>>> Joe Nine wrote:
    >>>> There is a case where I deliberately create an iframe element with a
    >>>> blank src and it doesn't [appear to] load the html into it. If it did,
    >>>> then it would recurse ad-infinitum. A chain of iframe turtles all the
    >>>> way down.
    >>> You realize, of course, that this a case as I described, where it makes a
    >>> lot of sense for a UA to prune the HTTP request. Still you should not
    >>> rely on that the iframe stays blank, then. So, again, do not do this.

    >> Unfortunately I need to do this because of this 5 year old Firefox bug:

    >
    > No, you don't. You have every freedom to use a proper default value.
    >
    > PointedEars


    I'd like to use a default value I really would, but the html page that
    I'm loading into the iframe wants to be fully reloaded each time the
    browser is refreshed, like it deserves to be. It's an entire html page
    and should be treated with respect and get fully reloaded. Firefox
    doesn't treat it like that though, it doesn't fully reload the iframe.

    The simplest example of how to recreate this problem is to load a html
    page that (itself) makes a 50/50 random decision on whether to show one
    thing or another. On all browsers except Firefox, as you keep hitting
    refresh (e.g. F5) then you'll see the iframe making a 50/50 choice. If
    you perform that test on Firefox, you'll see that whatever the initial
    50/50 choice is, that's what it will display on every single refresh.
    Only a hard refresh (e.g. Ctrl-F5) will force it to bring up a new 50/50
    choice and subsequent soft refreshes will repeatedly show that choice.

    If an iframe is meant to be a fully-privileged html container in it's
    own right, then it deserves to be re-constructed and re-parsed
    completely on a refresh.
     
    Joe Nine, Jun 3, 2010
    #19
  20. Joe Nine wrote:

    > Thomas 'PointedEars' Lahn wrote:
    >> Joe Nine wrote:
    >>> Thomas 'PointedEars' Lahn wrote:
    >>>> Joe Nine wrote:
    >>>>> There is a case where I deliberately create an iframe element with a
    >>>>> blank src and it doesn't [appear to] load the html into it. If it did,
    >>>>> then it would recurse ad-infinitum. A chain of iframe turtles all the
    >>>>> way down.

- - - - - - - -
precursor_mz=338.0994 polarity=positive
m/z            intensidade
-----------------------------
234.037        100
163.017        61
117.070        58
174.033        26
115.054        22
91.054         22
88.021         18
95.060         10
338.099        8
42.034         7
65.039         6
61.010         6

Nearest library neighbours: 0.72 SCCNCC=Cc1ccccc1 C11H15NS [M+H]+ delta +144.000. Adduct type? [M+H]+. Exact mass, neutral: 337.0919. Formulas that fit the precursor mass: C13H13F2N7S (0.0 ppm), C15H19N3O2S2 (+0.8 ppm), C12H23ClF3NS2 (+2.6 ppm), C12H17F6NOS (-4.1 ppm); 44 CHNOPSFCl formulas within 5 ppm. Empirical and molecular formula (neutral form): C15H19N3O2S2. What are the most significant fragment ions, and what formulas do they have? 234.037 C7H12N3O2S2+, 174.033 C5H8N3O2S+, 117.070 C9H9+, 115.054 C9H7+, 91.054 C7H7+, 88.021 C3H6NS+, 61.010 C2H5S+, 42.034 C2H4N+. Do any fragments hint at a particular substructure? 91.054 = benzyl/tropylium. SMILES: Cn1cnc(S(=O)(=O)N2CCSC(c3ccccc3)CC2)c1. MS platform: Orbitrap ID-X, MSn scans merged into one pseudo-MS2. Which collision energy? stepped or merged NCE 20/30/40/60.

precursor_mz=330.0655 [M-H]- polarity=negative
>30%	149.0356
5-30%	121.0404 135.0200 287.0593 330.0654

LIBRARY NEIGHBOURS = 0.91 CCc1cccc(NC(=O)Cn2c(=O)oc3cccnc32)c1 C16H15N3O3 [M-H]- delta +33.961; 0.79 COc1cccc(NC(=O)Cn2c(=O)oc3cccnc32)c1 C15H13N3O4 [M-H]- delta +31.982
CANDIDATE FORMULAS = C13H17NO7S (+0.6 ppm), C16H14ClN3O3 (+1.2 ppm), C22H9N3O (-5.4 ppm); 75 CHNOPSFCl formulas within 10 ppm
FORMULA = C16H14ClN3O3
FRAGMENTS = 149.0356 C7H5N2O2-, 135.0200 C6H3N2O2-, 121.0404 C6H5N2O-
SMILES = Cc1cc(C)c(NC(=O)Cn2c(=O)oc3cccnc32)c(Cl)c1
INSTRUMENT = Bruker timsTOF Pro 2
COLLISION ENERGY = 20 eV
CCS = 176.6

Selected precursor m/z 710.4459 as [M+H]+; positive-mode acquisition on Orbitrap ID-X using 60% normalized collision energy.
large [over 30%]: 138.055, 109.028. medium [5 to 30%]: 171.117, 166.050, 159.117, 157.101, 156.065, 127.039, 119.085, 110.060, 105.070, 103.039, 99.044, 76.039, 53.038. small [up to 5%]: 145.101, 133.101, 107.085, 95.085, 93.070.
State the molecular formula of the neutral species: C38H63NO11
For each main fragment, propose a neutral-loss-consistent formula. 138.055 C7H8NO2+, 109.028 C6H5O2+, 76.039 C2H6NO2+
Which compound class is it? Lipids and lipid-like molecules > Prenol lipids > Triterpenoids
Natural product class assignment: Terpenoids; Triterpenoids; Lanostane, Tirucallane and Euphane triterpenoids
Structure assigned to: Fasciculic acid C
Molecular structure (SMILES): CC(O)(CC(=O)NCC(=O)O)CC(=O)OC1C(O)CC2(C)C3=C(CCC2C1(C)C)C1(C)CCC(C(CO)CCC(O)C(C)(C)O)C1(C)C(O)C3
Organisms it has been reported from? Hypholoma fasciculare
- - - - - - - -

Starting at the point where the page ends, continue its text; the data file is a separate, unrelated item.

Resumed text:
>>>> You realize, of course, that this a case as I described, where it makes
    >>>> a lot of sense for a UA to prune the HTTP request. Still you should
    >>>> not rely on that the iframe stays blank, then. So, again, do not do
    >>>> this.
    >>> Unfortunately I need to do this because of this 5 year old Firefox bug:

    >> No, you don't. You have every freedom to use a proper default value.

    >
    > I'd like to use a default value I really would, but the html page that
    > I'm loading into the iframe wants to be fully reloaded each time the
    > browser is refreshed, like it deserves to be. It's an entire html page
    > and should be treated with respect and get fully reloaded. Firefox
    > doesn't treat it like that though, it doesn't fully reload the iframe.


    That problem does not appear to exist in "Mozilla/5.0 (X11; U; Linux i686;
    en-US; rv:1.9.2.3) Gecko/20100404 Iceweasel/3.6.3 (like Firefox/3.6.3)
    GTB7.0" anymore. In any event, I find it unlikely that using a default
    empty string is necessary or sufficient to work around this problem.

    You should also stop talking about technical entities as if they were
    people. It makes you look a bit naive. There is also no `html page', there
    is an _HTML_ _document_.

    And please stop quoting my signature.


    PointedEars
    --
    Danny Goodman's books are out of date and teach practices that are
    positively harmful for cross-browser scripting.
    -- Richard Cornford, cljs, <cife6q$253$1$> (2004)
     
    Thomas 'PointedEars' Lahn, Jun 3, 2010
    #20
    1. Advertising